[VoiceOps] Quality: Required. QoS: Never.
Mark R Lindsey
lindsey at e-c-group.com
Thu Jun 12 16:41:12 EDT 2014
(Notes below from the SIPNOC 2014 BOF on VoIP quality over the public Internet.)
Customers want quality voice and video. This can be readily provided
using engineered links -- i.e., paths that prioritize, reserve, or
otherwise guarantee that the real-time voice and video packets will
be delivered within the required timing constraints. But because of
the wonderful cost reductions of Internet bandwidth, customers would
prefer to get the quality voice and video services across the Internet,
and not be forced to buy a special link to get that quality.
At SIP Forum's SIPNOC 2014, we held a BoF "Birds of a Feather" session and
Google Hangout to discuss ways to make Voice and Video via the Internet
have better quality. We also had a conversation on the VoiceOps mailing
list about this subject.
The notes below reflect the comments made by folks in both fora.
Editor: Mark R Lindsey, SMTS with ECG, lindsey at e-c-group.com,
"Customer" refers to the customer of the ITSP.
"CPE" (Customer Premise Equipment) refers to equipment installed a
customer's site. In the context of this discussion, all CPE is for use
exclusively by the Customer at whose site it is hosted.
"ISP" refers to Internet Service Providers. In this context, both the
ITSP and the Customer purchase service from an ISP to connect to the
Internet and thereby communicate with one another over the Internet.
"ITSP" refers to an "Internet Telephony Service Provider"; but in
general it's any provider of Real Time, Interactive, N-way (N>1), Human
"OTT" (Over the Top) and "BYOB" (Bring Your Own Broadband) refer to a
method of delivering servie where connection between the ITSP and the
Customer is done over the public Internet, as opposed to a link where
guarantees of performance are provided.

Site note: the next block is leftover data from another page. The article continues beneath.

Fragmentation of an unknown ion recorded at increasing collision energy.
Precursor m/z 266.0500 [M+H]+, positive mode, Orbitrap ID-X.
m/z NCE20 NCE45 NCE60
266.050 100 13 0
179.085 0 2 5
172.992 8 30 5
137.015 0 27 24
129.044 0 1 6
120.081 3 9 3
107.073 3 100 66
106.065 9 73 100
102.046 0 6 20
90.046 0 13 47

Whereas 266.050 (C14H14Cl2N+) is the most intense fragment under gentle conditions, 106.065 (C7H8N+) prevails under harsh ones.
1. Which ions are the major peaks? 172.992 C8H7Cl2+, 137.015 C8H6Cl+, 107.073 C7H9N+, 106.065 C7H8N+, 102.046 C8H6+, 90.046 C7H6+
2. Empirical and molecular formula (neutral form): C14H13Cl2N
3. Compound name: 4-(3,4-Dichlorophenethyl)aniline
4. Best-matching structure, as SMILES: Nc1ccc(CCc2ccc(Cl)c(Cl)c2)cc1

3. Miscellaneous Observations
3.1. Some methods of improving the media experience across the Internet
are going to be more expensive than others. Some are thus going to be
most applicable to larger customer sites, while others can be efficiently
applied even to individual users/customers.
3.2. One major OTT/BYOB carrier reported seeing that some major companies
(apparently ISPs) appears to be de-prioritizing VoIP traffic, making it
work worse than typical IP traffic.
4. Detection methods
4.1. Individual Calls
4.1.1. RTCP or RTCP-XR received from individual calls
4.1.2. Monitoring of packets via a box in the middle (e.g., ITSP Border
Element / SBC, or CPE edge device)
4.1.3. RTCP Extended data sent via SIP
4.2. Customer Sites
4.2.1. ICMP ping of customer all sites to detect which customer sites
are having problems (and by extension, which customers' ISPs are having
4.2.2. Test calls to the customer site, e.g., to a loopback function
5. Quality Improvement Techniques
5.1. Involving multiple ISPs
5.1.1. Multiple ISPs or IP Peering Points at ITSP
18.104.22.168. Maximum number to increase number of options to reach
22.214.171.124. Ability to manually tune routing to an ITSP customer that has
a static public IP address, to avoid a particular ISP that is having
problems. Example: End customer is on ISP 3. ITPS uses ISP
3 and ISP 3. Dispute or routing problem between ISP 3 and ISP 1 causes
poor performance. So ITSP changes routing so that traffic destined to
customer always exits ITSP network via ISP 2.
126.96.36.199. Advertise smaller blocks of IP space with BGP path preferences
to control how customers' traffic enters the network; i.e., try to groom
all VoIP traffic to enter on the ITSP's via the better ISP du jour.
188.8.131.52. On the ITSP border elements (e.g., SBC) assign different IP